Singled Out

4 Oct

I had a friend, who desperately needing to get somewhere, stole a car. I don’t know where it was he was so keen to go, but unless his desired destination was Goulburn Correctional Facility, his decision proved an unwise one.

When he was released, I asked what it had been like. Apparently, apart from the obvious fact he couldn’t leave, the experience wasn’t so bad. Free food. Free accommodation. The only problem? The company. “I had to spend a whole year of my life with a bunch of criminals,” he said.

Other people.

They’re a challenge.

And increasing numbers of us are choosing to live alone.

Why we are choosing this, and what are its consequences, is the subject matter of Augusta Supple’s Singled Out.

Josipa Draisma in Grace De Morgan's "Ikea". Photo by Marnya Rothe

Josipa Draisma in Grace De Morgan’s “Ikea”.
Photo by Marnya Rothe

Supple has pulled together a brilliant team of writers and actors. In a series of playlets, this team explores the phenomena from multiple angles. It makes for a fascinating night of theatre. There’s powerfully delivered monologues, cute puppetry and some good laughs.

I don’t write reviews. I write about what theatre makes me think about.

This production made me think about solipsism – the belief that other people don’t really exist.

It made me think this because the choice to live alone smacks strongly of a desire to avoid others. I make no moral judgement. In fact, I’m going to argue the opposite of what you might suppose.

Solipsism, or the question of whether other people actually exist, is a fascinating philosophical issue. I don’t mean it’s interesting in the sort of silly way, that as an undergraduate student, I cut my teeth on arguments about whether the chair I was sitting on was actually there. It’s interesting because it asks me to question how seriously I take the proposition that other people are independent of me and hence equal to me.

The acceptance of the actual existence of others is the great ethical challenge.

A clever monologue begins Singled Out. Performed by Roland Baker and written by Luke Carson, it cheekily asks what are the economic ramifications of the trend to single living. People are reduced to dollars.

It’s only too easy to reduce those around us, both locally and globally, to something less than human. Other people become extras in our private movie, tin soldiers in our conflicts, annoying randoms in the crowd. We don’t take them, or their needs, seriously.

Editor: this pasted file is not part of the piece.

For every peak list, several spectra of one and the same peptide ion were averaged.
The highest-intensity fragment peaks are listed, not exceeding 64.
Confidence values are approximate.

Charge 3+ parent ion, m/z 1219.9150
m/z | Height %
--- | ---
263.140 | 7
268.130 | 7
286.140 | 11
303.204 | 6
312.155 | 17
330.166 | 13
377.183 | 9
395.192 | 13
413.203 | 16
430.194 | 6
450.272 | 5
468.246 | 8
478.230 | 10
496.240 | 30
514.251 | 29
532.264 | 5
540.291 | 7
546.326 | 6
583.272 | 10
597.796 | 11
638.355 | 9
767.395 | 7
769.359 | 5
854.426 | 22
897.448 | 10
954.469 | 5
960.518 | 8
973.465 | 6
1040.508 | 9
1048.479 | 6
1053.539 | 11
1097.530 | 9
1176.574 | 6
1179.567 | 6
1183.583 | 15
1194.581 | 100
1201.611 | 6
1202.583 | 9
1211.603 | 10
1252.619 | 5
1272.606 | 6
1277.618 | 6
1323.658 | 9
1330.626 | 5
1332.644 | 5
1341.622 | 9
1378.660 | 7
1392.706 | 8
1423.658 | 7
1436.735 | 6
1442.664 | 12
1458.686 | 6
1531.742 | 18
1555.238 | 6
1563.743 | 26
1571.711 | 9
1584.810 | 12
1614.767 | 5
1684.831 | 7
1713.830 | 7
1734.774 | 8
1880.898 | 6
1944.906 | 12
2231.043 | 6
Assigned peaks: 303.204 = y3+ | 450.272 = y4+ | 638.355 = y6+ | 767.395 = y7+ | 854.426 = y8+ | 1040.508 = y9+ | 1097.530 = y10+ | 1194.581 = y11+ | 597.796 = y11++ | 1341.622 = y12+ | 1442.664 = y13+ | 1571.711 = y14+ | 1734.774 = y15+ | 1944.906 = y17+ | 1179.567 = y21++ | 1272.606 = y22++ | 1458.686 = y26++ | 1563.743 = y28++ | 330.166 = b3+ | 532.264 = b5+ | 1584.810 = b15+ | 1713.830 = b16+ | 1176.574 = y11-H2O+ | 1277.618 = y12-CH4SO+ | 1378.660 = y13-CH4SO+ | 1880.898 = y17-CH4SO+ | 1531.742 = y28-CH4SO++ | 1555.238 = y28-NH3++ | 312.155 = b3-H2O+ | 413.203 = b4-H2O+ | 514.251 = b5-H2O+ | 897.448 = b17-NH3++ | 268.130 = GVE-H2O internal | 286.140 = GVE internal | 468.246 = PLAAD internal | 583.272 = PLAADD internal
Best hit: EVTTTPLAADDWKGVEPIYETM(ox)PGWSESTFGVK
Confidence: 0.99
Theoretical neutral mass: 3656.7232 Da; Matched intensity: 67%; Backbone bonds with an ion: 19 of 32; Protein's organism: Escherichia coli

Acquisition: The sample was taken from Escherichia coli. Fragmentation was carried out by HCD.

Accepting that other people are independent of us (that is, real) doesn’t mean we’re isolated from them. In fact, the contrary is the case. Acceptance of true otherness is how a relationship begins. Otherwise it’s just exploitation. Or neglect. I can only understand someone else’s needs when I actually listen to them and not merely play games with the toy version of them I have in my head.

The decision to live alone is an assertion of independence. It’s also a potent symbol for an authentic life, the beginning point where both ourselves and others are given the space to be acknowledged and appreciated as individuals.

It was an exciting theatrical decision for Augusta Supple to explore the concept of living alone, and with an engaging and no doubt deliberate irony, the result is stimulating examination of our relationship with others.

Veronica Kaye

Singled Out

Seymour Centre til 12 Oct

http://www.seymourcentre.com/events/event/singled-out/

Writers: Vanessa Bates, Wayne Blair, Sarah Carradine, Luke Carson, Emma Magenta, Grace De Morgan, Tim Spencer, Alli Sebastian Wolf

Performers: Amanda Stephens Lee, Bali Padda, Rosie Lourde, Josipa Draisma, Leofric Kingsford -Smith, Amber McMahon, Roland Baker, Eloise Snape, Richard Cox, Alex Bryant-Smith, Paul Armstrong and Kate Fitzpatrick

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One Response to “Singled Out”

  1. Gina October 6, 2013 at 2:12 am #

    Solipsism. Good word. I guess I am a Solipsist. 😛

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